The Role of Social Support and Self-efficacy for Planning Fruit and Vegetable Intake.

Auteur(s) :
Schwarzer R., Zhou G., Gan Y., Hamilton K.
Date :
Oct, 2016
Source(s) :
Journal of nutrition education and behavior. #: p
Adresse :
School of Psychological and Cognitive Sciences and Beijing Key Laboratory of Behavior and Mental Health, Department of Psychology, Peking University, Beijing, China.

Sommaire de l'article

The aim of the current study was to examine the joint effect of self-efficacy, action planning, and received social support on fruit and vegetable intake.

The study used a longitudinal design with 3 waves of data collection.

Major university campus in Beijing, China.

Young adults (n = 286).

Age, gender, body mass index, dietary self-efficacy, and baseline behavior were measured at time 1. Two weeks after time 1, received social support and action planning were assessed (time 2); 4 weeks after time 1, subsequent fruit and vegetable consumption was measured (time 3).

In a path analysis, action planning at time 2 was specified as a mediator between self-efficacy at time 1 and fruit and vegetable intake at time 3, controlling for age, gender, body mass index, and baseline behavior. In addition, in a conditional process analysis, received social support at time 2 was specified as a moderator of the self-efficacy-planning relationship.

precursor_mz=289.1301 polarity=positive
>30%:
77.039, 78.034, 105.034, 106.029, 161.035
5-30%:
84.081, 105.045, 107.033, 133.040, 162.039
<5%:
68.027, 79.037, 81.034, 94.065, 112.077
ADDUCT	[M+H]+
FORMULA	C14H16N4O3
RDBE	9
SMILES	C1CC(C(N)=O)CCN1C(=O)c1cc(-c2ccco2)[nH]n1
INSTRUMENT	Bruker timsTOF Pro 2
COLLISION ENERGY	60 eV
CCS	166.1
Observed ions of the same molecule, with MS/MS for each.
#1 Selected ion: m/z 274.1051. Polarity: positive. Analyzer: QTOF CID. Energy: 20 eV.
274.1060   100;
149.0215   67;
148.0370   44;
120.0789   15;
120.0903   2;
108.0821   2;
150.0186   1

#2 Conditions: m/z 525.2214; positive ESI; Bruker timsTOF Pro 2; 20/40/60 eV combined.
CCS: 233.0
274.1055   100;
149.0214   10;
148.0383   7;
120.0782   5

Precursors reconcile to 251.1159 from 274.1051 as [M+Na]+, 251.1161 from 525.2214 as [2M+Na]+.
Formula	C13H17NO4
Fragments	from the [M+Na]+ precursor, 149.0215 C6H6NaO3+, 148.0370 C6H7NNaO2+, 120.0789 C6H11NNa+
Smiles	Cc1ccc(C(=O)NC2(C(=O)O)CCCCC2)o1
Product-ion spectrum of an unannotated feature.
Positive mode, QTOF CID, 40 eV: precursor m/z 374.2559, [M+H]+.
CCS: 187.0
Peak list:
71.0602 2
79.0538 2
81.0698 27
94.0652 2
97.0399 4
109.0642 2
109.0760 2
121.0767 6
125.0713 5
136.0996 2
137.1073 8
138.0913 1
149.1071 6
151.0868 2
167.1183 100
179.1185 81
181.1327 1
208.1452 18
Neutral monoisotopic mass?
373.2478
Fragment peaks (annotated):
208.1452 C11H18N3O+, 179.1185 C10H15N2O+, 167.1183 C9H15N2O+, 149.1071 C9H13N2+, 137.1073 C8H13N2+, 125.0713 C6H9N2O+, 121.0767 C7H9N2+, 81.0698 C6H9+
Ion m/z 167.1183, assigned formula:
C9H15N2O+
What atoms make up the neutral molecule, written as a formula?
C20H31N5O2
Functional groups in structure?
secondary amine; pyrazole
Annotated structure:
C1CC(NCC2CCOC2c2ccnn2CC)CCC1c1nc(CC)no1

Action planning mediated between self-efficacy and subsequent dietary behavior, and received social support moderated between self-efficacy and planning supporting a compensation effect. Action planning served as a proximal predictor of fruit and vegetable intake, and planning one's consumption was facilitated by dietary self-efficacy.

Through the identification of social cognitive factors influencing dietary planning, interventions can target self-efficacy and received social support to test the efficacy of these mechanisms in increasing individuals' ability to ensure they consume adequate amounts of fruits and vegetables.

Source : Pubmed